Enough of the backstory already, let’s get to the build. A build that is the sum of experience from breaking so many other frames. It is my hope that this build can withstand the pressures of a climbing Clydesdale. Sure suspension and gears might make a difference, but as I've stated before, I've got other priorities. As the title of this blog indicates, my frame of choice is the Niner AIR 9 RDO mountain bike. I chose carbon because it’s light, I currently have a steel singlespeed and an aluminum one, plus carbon dampens vibrations and provides a pretty fun hardtail ride. Niner’s RDO carbon “Race Day Optimized” is pretty unique. They use both internal and external frame molds so the carbon is tightly compacted for strength. They also torture test their frames so they can handle just about anything that’s thrown their way. Finally… a job I’m qualified for!! Sign me up guys.

I’m a big fan of the Biocentric 30 bottom bracket that Niner includes with this frame. It’s a simple and reliable way to keep your chain tension just right. Up front, when I decide that I want a little cushion, I go with Fox, in this case, the Fox Float 32 does the squishy trick. The lighter choice of fork would be to go with a RockShox SID, but those are for the dainty lads and ladies of mountain biking who weigh under two bills. 

Another area of mass destruction is the rear wheel. My wheel of choice that’s carrying almost all of my weight and is the epicenter of torque is a Niner carbon hoop laced to Chris King EVO hub. I’ve destroyed a few high-end hubs in my pedal mashing career and I’ve always heard that Chris King hubs are indestructible. I suppose I’ll be finding out. For science!

On just about every bike I’ve had in the most recent years I run Shimano XT hydro brakes with a 180mm rotor up front. I’ve found that they stop my huge ass better than everything I’ve ever tried. They’re pretty easy to bleed yourself, so I can save paying a hundo at the LBS to keep myself from dying while bombing a downhill. The drivetrain doesn’t often deviate from the Shimano team on my builds. When I want to shift, I like the sturdy ping of a Shimano XT shifter and derailleur. I’m not big on the XD driver hubs. Shimano keeps it simple, as a single speeder, I can appreciate that.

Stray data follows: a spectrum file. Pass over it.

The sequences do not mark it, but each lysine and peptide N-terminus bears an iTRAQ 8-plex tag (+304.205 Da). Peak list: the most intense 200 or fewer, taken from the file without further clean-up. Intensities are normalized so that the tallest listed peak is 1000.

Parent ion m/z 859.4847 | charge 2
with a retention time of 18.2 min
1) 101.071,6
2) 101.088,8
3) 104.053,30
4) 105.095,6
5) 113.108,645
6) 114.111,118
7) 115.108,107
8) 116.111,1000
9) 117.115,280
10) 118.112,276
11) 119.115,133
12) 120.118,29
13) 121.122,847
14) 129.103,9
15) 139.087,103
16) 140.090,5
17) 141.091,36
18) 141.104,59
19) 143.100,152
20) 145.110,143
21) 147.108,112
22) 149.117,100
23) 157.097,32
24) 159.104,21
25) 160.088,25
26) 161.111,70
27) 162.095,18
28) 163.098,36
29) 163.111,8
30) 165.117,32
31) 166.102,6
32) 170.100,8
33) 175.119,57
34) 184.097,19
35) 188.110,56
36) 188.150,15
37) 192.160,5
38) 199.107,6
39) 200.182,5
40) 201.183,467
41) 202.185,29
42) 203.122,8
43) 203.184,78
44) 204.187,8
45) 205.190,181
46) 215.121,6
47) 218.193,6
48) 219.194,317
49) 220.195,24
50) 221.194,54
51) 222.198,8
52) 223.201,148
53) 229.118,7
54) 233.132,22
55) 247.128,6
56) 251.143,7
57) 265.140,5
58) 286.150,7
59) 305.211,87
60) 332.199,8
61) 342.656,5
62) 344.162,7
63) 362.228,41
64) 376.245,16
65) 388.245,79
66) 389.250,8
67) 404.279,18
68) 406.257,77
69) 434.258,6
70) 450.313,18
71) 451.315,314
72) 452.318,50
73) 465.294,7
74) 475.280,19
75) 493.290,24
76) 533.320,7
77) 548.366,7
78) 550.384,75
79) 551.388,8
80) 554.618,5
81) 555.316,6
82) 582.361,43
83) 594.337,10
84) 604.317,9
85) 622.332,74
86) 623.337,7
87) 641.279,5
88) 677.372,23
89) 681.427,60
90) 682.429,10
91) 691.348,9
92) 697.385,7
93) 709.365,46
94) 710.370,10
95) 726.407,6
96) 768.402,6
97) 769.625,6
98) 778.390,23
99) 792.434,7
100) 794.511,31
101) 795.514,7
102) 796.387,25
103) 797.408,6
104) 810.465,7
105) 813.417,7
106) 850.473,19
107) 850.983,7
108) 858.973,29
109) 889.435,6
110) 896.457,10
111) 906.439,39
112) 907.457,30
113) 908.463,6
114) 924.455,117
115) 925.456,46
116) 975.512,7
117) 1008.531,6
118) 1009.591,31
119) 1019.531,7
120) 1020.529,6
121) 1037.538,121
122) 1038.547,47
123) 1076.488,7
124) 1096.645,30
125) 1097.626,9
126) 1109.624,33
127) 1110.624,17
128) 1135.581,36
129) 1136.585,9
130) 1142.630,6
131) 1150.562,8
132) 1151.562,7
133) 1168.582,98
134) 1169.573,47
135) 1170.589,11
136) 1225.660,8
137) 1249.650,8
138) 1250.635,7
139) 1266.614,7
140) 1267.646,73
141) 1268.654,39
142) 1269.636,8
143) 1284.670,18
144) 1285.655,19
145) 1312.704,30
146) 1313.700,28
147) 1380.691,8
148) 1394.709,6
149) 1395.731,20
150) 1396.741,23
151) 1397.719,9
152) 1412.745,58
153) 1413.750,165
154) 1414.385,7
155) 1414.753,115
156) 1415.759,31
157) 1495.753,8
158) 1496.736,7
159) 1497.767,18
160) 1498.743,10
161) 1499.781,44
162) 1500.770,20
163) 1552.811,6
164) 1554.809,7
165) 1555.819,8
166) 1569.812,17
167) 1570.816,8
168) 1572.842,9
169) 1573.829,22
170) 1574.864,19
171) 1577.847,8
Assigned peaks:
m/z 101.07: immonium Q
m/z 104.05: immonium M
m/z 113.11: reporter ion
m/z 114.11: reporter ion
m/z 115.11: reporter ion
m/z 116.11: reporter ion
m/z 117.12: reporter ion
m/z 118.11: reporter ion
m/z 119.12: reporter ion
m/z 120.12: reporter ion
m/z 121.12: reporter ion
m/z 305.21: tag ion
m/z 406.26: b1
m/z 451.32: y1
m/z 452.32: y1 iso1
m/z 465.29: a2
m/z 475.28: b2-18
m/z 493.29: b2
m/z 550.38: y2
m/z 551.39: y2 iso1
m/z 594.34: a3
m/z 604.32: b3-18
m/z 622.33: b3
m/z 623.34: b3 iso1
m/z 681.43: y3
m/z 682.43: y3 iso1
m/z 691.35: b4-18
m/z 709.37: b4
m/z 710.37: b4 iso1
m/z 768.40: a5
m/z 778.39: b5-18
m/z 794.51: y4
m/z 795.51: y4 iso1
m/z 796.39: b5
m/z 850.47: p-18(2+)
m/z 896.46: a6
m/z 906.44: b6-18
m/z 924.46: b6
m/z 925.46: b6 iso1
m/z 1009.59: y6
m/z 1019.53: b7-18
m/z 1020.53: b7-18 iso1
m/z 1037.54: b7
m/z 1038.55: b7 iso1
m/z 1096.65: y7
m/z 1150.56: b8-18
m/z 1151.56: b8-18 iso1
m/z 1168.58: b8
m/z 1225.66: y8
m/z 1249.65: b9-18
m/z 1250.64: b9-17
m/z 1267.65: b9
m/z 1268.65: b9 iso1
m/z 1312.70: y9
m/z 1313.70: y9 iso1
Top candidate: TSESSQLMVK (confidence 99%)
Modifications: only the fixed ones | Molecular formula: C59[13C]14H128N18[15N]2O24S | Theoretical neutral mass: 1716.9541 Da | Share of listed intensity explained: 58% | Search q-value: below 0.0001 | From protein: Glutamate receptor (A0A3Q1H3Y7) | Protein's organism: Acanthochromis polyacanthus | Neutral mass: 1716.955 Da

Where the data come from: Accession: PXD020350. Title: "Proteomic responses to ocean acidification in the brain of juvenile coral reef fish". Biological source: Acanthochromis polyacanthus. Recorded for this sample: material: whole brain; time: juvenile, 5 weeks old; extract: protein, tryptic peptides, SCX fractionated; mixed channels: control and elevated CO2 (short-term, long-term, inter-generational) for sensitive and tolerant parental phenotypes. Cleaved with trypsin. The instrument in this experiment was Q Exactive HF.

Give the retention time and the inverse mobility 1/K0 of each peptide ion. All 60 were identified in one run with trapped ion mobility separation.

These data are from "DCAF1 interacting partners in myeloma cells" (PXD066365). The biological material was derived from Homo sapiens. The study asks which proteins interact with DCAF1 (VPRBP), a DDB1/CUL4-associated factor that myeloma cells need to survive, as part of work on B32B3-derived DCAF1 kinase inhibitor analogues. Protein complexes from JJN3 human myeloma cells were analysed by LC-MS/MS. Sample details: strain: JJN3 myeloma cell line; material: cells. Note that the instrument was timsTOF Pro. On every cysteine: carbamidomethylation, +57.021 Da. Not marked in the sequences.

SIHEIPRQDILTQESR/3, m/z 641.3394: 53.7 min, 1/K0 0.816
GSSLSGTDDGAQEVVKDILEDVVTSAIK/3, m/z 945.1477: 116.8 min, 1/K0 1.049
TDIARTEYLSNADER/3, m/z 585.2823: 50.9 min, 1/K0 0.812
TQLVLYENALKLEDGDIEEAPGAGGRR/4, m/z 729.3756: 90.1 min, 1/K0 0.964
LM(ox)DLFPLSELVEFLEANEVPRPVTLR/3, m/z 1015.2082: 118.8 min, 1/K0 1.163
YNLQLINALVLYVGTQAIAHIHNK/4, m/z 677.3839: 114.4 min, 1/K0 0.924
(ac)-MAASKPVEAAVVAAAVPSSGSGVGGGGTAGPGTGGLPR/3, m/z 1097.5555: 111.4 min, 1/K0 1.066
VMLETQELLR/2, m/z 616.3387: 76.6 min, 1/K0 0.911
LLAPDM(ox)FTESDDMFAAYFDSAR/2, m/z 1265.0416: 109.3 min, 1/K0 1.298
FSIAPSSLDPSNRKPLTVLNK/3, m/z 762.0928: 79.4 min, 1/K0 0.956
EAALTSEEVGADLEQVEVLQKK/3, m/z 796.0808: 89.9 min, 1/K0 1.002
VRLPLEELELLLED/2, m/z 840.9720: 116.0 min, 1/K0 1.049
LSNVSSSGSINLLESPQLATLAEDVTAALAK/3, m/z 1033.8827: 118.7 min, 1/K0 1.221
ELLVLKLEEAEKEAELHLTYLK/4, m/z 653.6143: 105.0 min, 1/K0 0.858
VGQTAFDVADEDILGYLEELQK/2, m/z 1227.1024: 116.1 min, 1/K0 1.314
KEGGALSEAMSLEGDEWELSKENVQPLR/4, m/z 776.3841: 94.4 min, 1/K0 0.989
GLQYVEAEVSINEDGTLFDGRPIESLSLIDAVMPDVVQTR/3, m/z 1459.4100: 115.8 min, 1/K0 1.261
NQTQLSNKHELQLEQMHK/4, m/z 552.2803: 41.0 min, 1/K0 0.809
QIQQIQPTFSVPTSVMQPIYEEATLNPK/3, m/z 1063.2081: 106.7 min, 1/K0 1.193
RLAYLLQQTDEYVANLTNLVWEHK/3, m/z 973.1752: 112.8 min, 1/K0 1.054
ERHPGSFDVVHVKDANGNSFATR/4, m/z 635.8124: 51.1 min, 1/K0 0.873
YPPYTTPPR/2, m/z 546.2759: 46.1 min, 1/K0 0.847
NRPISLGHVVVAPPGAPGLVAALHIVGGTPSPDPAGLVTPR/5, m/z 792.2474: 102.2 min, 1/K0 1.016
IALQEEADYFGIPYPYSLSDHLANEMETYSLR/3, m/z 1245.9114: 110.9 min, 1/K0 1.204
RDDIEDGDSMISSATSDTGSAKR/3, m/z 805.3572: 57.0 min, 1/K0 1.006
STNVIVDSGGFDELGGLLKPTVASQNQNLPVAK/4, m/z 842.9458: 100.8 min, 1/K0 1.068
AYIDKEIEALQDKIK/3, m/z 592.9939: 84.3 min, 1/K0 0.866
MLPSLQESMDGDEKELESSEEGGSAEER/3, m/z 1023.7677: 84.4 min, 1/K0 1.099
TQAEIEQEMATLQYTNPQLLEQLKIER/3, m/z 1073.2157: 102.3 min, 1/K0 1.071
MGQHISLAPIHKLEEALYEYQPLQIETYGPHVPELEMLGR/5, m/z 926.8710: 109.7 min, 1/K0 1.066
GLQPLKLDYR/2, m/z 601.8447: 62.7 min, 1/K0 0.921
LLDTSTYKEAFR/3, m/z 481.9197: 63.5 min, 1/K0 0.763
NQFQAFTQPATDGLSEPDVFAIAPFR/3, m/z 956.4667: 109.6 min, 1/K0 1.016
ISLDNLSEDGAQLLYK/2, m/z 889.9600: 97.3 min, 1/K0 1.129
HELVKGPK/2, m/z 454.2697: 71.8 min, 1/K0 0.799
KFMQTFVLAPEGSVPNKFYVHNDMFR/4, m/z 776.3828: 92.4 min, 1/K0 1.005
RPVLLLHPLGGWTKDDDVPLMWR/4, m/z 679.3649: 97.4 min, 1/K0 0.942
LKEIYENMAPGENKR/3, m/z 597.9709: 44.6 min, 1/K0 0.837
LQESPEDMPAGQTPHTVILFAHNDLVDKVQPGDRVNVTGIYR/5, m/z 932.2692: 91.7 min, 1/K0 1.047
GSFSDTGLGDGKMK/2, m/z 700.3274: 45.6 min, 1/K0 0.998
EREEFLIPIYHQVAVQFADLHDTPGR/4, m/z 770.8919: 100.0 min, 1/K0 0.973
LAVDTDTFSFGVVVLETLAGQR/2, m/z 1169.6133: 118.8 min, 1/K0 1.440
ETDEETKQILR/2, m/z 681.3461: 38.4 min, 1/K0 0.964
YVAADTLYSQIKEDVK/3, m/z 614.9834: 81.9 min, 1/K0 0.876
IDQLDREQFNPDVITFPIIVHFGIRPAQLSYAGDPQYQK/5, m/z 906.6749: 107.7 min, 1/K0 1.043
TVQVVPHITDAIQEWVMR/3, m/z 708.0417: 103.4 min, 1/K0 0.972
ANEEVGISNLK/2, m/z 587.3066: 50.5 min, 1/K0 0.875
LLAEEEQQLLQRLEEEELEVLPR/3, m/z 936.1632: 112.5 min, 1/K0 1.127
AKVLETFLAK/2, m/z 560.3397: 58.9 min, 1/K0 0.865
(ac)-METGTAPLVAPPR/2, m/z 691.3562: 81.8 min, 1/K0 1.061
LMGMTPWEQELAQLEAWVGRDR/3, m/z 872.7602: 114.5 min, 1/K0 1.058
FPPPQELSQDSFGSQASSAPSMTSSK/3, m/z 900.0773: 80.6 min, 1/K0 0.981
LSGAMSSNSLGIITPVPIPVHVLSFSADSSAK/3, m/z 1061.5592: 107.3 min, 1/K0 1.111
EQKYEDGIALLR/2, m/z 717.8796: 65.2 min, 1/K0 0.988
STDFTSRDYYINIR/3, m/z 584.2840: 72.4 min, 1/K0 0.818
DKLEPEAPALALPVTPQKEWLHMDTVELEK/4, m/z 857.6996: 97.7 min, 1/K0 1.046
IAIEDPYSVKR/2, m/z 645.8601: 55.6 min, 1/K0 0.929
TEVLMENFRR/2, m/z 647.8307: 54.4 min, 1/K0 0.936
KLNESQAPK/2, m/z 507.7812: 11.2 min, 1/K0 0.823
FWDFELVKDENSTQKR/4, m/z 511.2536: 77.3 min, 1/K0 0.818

California AIR 9 RDO Niner Bikes

Lately, my oversized rump has been more than comfortable on a Fabric scoop saddle. They also have some pretty fun colors. A little flair never hurt anybody, hence the anodized blue Chromag handlebars. Since we're talking cockpits, I guess it’s time to tackle the ever-popular seatpost debate. Everyone loves to ask me why I don’t use a dropper post. As a simple singlespeed kinda guy, my philosophy is, mo moving parts, mo problems. The fact that I’m riding carbon aka plastic is really out of my comfort zone, so give me a little leeway here. I like to refer to dual suspension bikes as robots, and now that SRAM has just launched wireless shifting, robot seems appropriate. Don’t even get me started on e-bikes. It might be a bit of a stretch, but I’ve lumped the dropper post into the robot category as well. There’s something both nostalgic and exhilarating about sliding through a steep technical descent with your crotch behind the saddle. Like I’ve said countless times before, I’m a psycho.

Well there you have it, kids, my failure-ridden bike building past that’s littered with half a dozen frames, hubs, bottom brackets, cassettes, cogs, chainrings and crank arms has brought me here with high hopes and empty pockets. In the unlikely event that my experience lets me down, yet again, you’ll be asked to generously donate to a gofundme account that will benefit the intensely scientific research behind the supremely momentous field of Clydesdale Singlespeed Psychosis.

Thanks in advance,

Durkin